From the brilliant white suitcoat to the carefully assembled guest list to the health-care-focused talking points, House Speaker Nancy Pelosi sought on Tuesday to stick closely to the script she used a year ago, when she last hosted President Trump in the House chamber.
It was a dramatic gesture, caught on camera, that encapsulated a tumultuous year in the relationship between the speaker and the president.
Last Feb. 4, Pelosi sat before the nation in triumph. Not only had Democrats retaken the House just months before, they had emerged victorious from a record-long federal shutdown — and through the standoff, Pelosi had cemented her leadership of a fractious party.
The mood of the moment was captured in a single image: A coyly smiling Pelosi clapping sideways at Trump, as if stifling a snicker.
This Feb. 4, however, the initial gesture of dominance belonged to Trump: As the president ascended the rostrum, he handed a copy of his speech to Pelosi, barely making eye contact. Pelosi extended her hand; if Trump saw it, he did not react. Leaving afterward, Trump did not even turn in Pelosi’s direction.
The tables, after all, had turned. Trump arrived at Capitol less than 24 hours before a historic acquittal on impeachment charges — an outcome that Democrats warned would unleash a monarchic president. A Gallup poll released Tuesday found his approval rating at a record-high 49 percent. And Pelosi’s party was mired in recriminations and embarrassment after a disastrous delay in reporting the first voter results of the 2020 campaign.
Explaining her decision to tear up the speech, Pelosi (D-Calif.) told reporters, “It was the courteous thing to do considering the alternative.”
“The manifesto of mistruths presented in page after page of the address tonight should be a call to action for everyone who expects truth from the President and policies worthy of his office and the American people,” she said later in a statement.
The White House’s official Twitter account, meanwhile, accused her of ripping up a list of touching moments from the speech, including recognition of a surviving Tuskegee Airman who was present in the chamber. “That’s her legacy.”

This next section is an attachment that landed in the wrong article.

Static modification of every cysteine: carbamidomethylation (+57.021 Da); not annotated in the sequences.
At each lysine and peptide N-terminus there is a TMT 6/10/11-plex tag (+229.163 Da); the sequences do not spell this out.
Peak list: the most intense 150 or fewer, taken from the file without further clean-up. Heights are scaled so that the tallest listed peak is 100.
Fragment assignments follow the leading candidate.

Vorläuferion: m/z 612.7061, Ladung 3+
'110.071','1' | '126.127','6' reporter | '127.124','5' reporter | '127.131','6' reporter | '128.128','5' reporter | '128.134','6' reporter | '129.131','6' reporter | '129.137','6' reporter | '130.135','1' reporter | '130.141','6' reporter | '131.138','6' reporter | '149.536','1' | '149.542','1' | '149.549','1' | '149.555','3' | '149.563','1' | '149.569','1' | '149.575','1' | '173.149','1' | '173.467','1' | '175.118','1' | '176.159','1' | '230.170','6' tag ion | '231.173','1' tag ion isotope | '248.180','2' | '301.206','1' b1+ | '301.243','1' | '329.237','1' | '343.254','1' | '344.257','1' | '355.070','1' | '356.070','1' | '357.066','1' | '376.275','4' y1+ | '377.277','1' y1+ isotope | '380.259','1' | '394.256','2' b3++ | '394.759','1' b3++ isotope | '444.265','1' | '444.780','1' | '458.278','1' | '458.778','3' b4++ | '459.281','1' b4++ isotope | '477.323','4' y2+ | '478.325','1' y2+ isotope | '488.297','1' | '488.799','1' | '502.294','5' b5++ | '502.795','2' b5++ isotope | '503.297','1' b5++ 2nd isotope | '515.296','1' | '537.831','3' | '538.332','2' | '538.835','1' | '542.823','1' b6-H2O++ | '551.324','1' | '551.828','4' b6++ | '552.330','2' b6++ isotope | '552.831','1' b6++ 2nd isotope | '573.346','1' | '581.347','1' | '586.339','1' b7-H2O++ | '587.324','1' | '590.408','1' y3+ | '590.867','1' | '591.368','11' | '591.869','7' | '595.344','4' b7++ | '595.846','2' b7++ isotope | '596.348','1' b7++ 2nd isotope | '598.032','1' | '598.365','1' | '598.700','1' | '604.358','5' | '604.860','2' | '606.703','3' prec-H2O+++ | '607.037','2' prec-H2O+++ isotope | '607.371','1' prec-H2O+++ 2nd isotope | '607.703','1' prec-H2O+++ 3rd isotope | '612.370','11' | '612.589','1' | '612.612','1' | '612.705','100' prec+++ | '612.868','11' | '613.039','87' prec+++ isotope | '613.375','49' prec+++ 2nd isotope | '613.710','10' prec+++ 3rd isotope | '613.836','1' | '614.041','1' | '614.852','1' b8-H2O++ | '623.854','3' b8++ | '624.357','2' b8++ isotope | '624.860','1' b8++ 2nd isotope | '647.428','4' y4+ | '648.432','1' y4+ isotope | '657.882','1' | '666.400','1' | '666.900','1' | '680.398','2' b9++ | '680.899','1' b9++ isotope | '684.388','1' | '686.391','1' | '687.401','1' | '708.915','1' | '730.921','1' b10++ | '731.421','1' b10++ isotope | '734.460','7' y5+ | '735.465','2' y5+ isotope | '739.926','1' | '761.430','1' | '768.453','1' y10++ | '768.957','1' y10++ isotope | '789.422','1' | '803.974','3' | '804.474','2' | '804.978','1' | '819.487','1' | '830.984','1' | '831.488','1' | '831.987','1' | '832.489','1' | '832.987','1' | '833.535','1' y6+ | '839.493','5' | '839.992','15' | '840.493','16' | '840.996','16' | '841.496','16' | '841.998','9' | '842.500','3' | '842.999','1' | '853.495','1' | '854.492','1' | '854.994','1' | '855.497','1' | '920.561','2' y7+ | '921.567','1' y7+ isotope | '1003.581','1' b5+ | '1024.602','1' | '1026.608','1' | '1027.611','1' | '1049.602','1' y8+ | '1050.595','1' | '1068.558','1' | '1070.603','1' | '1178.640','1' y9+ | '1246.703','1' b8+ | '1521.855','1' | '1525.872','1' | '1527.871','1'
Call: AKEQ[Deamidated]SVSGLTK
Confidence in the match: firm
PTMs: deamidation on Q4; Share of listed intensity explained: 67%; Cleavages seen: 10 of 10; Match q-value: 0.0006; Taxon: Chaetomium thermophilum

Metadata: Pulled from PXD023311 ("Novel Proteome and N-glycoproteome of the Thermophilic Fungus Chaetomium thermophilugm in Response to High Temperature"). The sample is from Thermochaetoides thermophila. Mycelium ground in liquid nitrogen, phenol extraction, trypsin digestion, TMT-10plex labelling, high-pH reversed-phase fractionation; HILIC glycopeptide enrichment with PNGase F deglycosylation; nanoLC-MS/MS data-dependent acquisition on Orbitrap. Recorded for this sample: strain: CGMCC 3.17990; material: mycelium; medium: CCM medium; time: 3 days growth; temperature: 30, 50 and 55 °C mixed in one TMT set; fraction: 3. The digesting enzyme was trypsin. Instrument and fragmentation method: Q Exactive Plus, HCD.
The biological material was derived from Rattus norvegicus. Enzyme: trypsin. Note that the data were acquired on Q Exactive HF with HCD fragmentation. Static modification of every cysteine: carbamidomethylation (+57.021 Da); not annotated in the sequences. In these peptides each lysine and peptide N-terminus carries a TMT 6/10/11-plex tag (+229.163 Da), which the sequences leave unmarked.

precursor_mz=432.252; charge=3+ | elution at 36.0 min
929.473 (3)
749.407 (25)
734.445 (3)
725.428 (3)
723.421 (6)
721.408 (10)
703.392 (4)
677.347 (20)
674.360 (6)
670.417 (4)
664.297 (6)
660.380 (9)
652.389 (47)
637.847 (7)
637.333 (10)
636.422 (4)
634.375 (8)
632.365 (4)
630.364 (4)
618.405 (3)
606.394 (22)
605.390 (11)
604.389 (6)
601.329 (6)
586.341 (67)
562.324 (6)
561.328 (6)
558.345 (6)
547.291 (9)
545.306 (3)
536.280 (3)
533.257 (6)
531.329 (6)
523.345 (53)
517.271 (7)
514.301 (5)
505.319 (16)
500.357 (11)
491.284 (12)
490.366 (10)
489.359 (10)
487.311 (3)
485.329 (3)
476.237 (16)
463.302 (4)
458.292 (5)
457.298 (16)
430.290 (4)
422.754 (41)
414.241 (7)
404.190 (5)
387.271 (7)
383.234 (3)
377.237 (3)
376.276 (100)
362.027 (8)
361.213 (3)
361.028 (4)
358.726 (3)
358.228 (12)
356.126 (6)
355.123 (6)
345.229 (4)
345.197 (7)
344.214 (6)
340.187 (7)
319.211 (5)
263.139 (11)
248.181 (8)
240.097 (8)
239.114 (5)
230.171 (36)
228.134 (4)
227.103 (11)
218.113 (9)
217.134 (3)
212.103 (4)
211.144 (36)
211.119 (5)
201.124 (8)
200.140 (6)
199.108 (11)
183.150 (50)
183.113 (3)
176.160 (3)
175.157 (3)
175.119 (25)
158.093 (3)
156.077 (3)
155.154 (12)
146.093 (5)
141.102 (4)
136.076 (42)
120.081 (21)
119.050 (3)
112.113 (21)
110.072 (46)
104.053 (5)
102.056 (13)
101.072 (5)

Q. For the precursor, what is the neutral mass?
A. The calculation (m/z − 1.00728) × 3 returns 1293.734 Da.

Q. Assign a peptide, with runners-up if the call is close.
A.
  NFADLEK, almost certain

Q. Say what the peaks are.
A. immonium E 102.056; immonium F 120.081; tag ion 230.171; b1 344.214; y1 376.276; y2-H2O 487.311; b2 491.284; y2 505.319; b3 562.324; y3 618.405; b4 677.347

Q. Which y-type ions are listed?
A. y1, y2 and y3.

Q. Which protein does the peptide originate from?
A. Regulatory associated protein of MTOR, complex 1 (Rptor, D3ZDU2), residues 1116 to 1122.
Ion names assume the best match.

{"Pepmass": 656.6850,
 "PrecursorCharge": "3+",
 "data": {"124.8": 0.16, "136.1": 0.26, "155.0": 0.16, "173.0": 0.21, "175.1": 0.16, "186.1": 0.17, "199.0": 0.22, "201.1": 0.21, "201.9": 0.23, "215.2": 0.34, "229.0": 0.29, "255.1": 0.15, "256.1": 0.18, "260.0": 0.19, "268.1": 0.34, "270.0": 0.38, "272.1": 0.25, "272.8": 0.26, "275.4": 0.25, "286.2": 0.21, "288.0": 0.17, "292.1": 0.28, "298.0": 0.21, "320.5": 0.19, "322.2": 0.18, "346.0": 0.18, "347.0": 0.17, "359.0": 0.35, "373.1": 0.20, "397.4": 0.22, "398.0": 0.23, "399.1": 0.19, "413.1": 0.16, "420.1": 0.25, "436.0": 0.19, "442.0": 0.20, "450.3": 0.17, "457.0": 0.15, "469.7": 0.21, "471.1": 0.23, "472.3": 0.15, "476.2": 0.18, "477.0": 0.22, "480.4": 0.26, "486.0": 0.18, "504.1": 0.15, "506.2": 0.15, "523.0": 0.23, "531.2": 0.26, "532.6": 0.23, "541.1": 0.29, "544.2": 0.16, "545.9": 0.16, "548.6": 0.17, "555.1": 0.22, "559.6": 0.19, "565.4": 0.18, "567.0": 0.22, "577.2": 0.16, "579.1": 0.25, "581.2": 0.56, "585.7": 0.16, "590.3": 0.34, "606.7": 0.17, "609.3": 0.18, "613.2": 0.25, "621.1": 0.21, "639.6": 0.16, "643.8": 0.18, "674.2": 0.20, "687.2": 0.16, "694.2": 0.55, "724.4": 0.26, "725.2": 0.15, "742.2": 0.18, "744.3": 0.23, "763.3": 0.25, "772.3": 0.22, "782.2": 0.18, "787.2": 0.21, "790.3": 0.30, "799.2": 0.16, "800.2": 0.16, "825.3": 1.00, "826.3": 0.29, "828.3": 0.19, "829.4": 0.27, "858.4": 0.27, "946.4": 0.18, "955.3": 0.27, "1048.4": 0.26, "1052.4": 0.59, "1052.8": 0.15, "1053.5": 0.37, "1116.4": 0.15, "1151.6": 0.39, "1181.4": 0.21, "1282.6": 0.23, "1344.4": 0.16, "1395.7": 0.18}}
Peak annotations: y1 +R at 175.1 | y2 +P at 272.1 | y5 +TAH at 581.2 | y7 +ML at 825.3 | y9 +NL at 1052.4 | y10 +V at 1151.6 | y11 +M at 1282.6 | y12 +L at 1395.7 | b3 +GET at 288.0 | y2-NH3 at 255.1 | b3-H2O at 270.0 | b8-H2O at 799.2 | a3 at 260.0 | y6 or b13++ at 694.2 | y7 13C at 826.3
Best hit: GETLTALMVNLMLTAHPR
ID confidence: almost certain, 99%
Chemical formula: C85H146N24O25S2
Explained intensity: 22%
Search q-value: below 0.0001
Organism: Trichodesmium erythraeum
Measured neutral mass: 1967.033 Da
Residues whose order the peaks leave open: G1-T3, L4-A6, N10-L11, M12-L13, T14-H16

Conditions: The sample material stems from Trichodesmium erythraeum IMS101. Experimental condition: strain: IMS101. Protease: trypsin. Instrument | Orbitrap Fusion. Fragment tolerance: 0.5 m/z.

Earlier Tuesday, Pelosi had telegraphed that she had no interest in being part of any story outside of the Democrats’ poll-tested, focus-group-approved safe space — highlighting the Trump administration’s attacks on the Affordable Care Act and Medicaid.
“Health care, health care, health care — the three most important issues in America’s working families,” she said in a tightly packed Capitol meeting room, addressing reporters with Senate Minority Leader Charles E. Schumer (D-N.Y.) and a half-dozen other top Democratic lawmakers.
She fended off reporters’ questions about the Iowa debacle and the looming acquittal. Pelosi then joined her fellow House Democratic women, all wearing suffragist white. They reprised a group photo they had taken the year before.
The pose was the same, but the mood was different.
Once the speech began, the atmosphere grew more tense — and the anger could be read on Pelosi’s face.
What began as a placid smile became a grimace as Trump worked his way through remarks that alternately touted his achievements, slammed his Democratic predecessor and called for hard-line policies that infuriated Pelosi’s caucus.